The green staining near the stop valve is usually not from any leaks It's the copper in the brass oxidizing. You'll usually see it at copper sweated fittings where the old acid solder flux remained on the copper causing oxidation.

Replacement cartridges do come with silicone grease. Remove the old cartridge open the stops just slightly to flush out any debris. Using a green scrubbing pad wipe the inside of the valve body to clean out any mineral build up.

Should I proactively replace the stop valves?
.......-Anything else you would suggest I do to troubleshoot to identify/confirm leak?
.......-On the overflow gasket, after I clean up around the area should I apply any silicone where the gasket is pressed against the tub?:

..........-Ever since I moved into the house, when the faucet is pulled out in the vertical position, I get cold/temped water, when I turn left, I get hot water, however, when I turn it right, after I get past the 1:00 position and all the way to the 3:00 position the water shuts completely off. I replaced the cartridge before and this did not fix it. Does anyone know what might be happening here?

.........-While I have a hole in the ceiling I was going to replace my drain. Any suggestions or thing I should consider when I do that?
.........-Should I silicone around the faucet?
Overflow gaskets do not leak unless the tub is filled to the overflow level. However do buy a replacement gasket and remove the old one and wiggle in a new one careful it doesn't fall behind the tub. Do clean the area behind the tub and as John suggest, remove the level mechanism and replace it with a plain overflow.

At the drain replace it with a toe stopper. https://www.homedepot.com/p/DANCO-Touch-Toe-Bath-Tub-Drain-Trim-Kit-in-Chrome-88981/202745113. The only place to use silicone would be under the drain flange.

No reason to replace the drain assemble., just the top side from the tub. Do replace the washer between the tub and drain shoe. It looks like it is all brass and it should last a lifetime.

This Moen cartridge stem may be missing external stops under the handle or they were build into the handle. These MOEN's you pulled out the handle to run the water. 3 o'clock is full cold, 9 o'clock is full hot. the handle should not go past these positions.

The tub spot obviously too far out. Remove the spout either with a set screw or it untreads. Shorten the stub out and reassemble. A little silicone behind the spout is OK but I prefer siliconized caulk.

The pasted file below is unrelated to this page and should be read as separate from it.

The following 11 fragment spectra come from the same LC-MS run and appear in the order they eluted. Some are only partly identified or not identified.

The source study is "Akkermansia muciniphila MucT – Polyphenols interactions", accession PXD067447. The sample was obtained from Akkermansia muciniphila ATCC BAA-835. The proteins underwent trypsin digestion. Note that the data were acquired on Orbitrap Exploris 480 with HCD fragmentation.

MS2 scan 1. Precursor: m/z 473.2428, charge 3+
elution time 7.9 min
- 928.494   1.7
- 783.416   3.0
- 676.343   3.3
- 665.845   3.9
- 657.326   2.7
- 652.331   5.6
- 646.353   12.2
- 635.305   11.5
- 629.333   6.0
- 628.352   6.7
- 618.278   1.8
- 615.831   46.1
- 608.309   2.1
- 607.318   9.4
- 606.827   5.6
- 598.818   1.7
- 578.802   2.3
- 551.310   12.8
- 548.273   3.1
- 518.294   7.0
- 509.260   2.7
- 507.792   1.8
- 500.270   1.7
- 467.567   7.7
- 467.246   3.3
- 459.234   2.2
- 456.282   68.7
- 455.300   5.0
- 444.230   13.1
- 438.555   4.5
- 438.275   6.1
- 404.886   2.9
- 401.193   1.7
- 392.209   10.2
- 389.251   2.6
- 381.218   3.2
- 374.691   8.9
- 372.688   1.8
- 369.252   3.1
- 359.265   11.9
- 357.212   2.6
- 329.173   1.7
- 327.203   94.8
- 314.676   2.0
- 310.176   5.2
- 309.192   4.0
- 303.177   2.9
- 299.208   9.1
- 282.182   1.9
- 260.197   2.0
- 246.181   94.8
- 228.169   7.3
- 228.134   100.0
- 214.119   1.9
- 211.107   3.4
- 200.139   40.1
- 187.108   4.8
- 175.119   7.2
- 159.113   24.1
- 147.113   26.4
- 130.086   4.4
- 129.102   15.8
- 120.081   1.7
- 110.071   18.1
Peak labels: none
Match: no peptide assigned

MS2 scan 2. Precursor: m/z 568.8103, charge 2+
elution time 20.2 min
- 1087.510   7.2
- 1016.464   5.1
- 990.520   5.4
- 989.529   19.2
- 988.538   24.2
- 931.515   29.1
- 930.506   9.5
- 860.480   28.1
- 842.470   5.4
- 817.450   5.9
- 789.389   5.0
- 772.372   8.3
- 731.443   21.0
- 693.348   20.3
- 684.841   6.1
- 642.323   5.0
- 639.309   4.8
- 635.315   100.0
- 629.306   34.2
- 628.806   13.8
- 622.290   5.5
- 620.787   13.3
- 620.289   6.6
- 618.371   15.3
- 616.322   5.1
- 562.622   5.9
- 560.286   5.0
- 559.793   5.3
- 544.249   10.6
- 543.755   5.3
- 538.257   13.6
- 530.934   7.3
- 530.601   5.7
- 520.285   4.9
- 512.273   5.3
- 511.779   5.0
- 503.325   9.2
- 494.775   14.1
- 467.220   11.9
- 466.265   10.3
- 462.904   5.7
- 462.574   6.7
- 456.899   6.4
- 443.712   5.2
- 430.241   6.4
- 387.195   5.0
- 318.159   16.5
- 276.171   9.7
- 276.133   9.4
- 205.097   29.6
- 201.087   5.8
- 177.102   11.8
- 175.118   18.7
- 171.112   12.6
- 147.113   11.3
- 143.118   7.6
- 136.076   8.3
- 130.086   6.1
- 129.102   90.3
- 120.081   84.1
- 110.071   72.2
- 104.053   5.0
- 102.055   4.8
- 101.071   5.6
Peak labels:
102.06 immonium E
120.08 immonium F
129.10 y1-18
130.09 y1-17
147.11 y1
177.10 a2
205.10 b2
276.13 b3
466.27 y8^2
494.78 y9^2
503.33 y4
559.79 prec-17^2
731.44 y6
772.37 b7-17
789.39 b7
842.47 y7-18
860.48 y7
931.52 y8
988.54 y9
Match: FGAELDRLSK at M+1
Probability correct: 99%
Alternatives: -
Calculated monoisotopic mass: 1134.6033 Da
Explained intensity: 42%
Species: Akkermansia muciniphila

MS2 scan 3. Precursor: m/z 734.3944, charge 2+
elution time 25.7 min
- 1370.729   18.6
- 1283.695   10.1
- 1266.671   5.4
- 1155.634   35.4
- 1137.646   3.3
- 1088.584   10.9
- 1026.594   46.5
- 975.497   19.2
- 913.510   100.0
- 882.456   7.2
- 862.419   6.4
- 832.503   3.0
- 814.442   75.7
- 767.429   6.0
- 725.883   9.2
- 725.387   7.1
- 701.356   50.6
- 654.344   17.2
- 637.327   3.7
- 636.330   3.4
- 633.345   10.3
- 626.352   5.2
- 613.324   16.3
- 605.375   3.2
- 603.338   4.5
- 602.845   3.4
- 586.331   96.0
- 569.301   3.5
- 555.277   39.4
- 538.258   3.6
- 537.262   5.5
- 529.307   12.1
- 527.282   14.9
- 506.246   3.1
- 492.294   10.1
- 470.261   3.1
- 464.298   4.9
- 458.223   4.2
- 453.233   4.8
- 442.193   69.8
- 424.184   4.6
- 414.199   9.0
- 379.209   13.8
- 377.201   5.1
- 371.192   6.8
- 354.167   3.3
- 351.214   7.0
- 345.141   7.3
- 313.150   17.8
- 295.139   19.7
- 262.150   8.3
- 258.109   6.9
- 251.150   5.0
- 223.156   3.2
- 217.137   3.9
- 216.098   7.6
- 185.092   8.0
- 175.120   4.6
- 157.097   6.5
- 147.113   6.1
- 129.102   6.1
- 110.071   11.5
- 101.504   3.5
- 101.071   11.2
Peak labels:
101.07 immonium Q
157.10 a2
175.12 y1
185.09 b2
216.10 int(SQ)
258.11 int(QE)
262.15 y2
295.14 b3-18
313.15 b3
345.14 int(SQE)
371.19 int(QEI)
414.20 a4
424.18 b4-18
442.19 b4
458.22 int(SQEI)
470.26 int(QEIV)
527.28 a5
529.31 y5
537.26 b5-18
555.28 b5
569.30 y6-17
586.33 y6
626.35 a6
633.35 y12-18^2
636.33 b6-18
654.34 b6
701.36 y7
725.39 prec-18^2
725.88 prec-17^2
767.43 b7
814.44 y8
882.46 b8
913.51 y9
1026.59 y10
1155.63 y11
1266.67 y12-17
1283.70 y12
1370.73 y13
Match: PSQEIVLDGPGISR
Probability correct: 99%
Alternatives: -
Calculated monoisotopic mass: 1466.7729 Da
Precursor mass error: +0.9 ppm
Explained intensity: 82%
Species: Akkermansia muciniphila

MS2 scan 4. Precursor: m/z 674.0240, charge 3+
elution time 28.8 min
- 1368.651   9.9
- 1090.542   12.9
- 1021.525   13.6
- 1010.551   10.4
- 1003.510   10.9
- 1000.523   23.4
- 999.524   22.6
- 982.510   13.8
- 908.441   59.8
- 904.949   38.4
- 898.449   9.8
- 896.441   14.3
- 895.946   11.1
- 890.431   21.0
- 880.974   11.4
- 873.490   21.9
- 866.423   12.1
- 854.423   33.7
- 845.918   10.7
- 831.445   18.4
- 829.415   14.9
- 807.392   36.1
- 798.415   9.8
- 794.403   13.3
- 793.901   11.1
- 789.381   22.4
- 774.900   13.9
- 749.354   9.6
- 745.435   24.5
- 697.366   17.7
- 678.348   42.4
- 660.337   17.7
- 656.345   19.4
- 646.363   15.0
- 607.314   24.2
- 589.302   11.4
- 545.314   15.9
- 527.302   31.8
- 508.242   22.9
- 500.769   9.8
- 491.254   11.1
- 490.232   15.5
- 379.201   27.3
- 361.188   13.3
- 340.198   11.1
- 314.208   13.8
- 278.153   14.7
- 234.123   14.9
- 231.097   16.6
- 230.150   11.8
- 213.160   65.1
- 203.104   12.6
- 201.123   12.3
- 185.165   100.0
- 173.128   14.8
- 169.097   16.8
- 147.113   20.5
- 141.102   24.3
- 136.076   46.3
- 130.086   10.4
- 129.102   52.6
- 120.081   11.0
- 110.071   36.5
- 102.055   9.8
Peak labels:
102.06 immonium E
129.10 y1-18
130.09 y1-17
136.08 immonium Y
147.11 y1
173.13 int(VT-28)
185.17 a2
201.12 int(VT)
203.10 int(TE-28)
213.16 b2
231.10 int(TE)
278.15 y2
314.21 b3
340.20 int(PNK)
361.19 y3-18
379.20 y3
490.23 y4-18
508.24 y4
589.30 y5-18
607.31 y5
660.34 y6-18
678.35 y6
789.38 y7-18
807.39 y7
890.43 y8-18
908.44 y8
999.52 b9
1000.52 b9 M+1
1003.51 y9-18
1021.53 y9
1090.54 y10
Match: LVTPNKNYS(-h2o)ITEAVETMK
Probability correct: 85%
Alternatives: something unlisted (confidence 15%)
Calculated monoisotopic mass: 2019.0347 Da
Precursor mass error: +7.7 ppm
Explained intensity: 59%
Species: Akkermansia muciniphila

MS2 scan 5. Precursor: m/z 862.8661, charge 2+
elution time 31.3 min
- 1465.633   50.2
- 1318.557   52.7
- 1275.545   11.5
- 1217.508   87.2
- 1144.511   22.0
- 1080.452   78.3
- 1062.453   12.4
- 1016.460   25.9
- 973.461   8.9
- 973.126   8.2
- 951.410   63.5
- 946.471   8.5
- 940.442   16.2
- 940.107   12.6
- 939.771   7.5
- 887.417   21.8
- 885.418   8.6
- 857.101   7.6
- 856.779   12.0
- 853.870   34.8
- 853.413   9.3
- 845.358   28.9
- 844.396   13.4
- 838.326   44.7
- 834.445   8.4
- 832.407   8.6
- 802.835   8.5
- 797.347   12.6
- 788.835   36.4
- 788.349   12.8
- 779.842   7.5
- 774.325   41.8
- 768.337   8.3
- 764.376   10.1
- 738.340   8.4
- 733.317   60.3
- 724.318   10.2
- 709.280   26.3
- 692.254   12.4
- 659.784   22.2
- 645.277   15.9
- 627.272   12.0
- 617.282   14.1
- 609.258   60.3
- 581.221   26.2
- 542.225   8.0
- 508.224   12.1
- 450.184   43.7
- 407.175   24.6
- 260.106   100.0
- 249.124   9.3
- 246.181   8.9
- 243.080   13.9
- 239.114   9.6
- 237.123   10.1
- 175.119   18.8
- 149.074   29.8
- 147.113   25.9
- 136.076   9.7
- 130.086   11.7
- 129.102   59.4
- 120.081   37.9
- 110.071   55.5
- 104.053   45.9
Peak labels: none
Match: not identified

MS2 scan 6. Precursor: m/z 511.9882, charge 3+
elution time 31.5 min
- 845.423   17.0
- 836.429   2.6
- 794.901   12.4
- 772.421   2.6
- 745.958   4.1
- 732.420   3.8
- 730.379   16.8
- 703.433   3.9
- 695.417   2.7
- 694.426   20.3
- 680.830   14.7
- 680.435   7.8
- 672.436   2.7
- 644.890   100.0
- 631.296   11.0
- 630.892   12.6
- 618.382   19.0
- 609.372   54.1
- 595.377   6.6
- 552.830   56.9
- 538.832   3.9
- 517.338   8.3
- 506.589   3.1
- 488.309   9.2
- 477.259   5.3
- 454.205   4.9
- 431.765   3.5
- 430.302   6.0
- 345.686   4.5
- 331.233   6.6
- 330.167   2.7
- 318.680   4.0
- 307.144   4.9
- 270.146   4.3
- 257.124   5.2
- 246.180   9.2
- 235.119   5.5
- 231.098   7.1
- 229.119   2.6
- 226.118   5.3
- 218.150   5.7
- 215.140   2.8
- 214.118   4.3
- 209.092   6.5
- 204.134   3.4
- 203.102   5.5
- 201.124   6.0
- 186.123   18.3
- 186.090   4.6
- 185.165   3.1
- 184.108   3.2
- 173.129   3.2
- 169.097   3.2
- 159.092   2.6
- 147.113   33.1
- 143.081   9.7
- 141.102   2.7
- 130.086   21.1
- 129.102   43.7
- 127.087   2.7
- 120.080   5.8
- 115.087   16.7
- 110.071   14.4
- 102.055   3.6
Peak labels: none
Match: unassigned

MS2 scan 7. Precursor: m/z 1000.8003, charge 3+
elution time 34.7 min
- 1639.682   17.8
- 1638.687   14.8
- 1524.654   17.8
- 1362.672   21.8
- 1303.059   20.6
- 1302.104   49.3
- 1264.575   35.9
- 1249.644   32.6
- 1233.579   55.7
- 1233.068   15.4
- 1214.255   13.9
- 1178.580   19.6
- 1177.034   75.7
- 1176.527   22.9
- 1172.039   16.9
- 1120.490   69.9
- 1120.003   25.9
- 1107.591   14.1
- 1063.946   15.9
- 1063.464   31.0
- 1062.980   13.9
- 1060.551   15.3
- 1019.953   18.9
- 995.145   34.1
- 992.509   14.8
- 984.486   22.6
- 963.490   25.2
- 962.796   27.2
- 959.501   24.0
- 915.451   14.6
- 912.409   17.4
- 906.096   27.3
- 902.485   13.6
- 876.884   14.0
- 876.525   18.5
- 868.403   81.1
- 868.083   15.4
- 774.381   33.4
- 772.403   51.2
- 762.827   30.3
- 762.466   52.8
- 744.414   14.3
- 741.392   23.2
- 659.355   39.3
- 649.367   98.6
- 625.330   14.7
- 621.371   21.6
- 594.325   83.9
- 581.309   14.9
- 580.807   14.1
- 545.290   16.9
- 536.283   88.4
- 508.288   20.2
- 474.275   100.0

As John suggest you can replace everything. If you have access behind the shower wall to open it up and I would changed out the valve body with a Delta tub shower valve body.
 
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Fredalbee123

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I have a plunger style drain.
E84FD3F6-12F1-4E76-A598-6C4C9B7915A1.jpeg


From the online reviews, the toe press type seem to not hold up because of the plastic parts.
Does the plunger type have enough historical problems that I really should replace with something else like a twist and pull?
E57F298C-EA38-438E-926C-137DE2D0515F.jpeg

Rather than updating what I already have:
FC8572DA-B0DB-4DB8-8743-E0B7EF5F1DA5.jpeg


I know it was pretty much already answered, just want to confirm that the other style wasn’t being referred to which does seem to have inherent design issues (in drain flow path):
78F0C431-7F99-4947-BA07-DD09A508D595.jpeg


Thanks again!
Fred
 

John Gayewski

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I use toe taps. There are some made badly just like anything. I don't have problems with them. But then again I buy them from a plumbing supply store rather than big box stores.

I have less experience with lift and turn but the same goes. There are better quality types.


When I switched from your style to toe tap I just pulled the guts out from above and switched the drain and overflow cover and slipped new gasket in from the tub. I still have the old parts for if I decide I don't like it. That hasn't happened.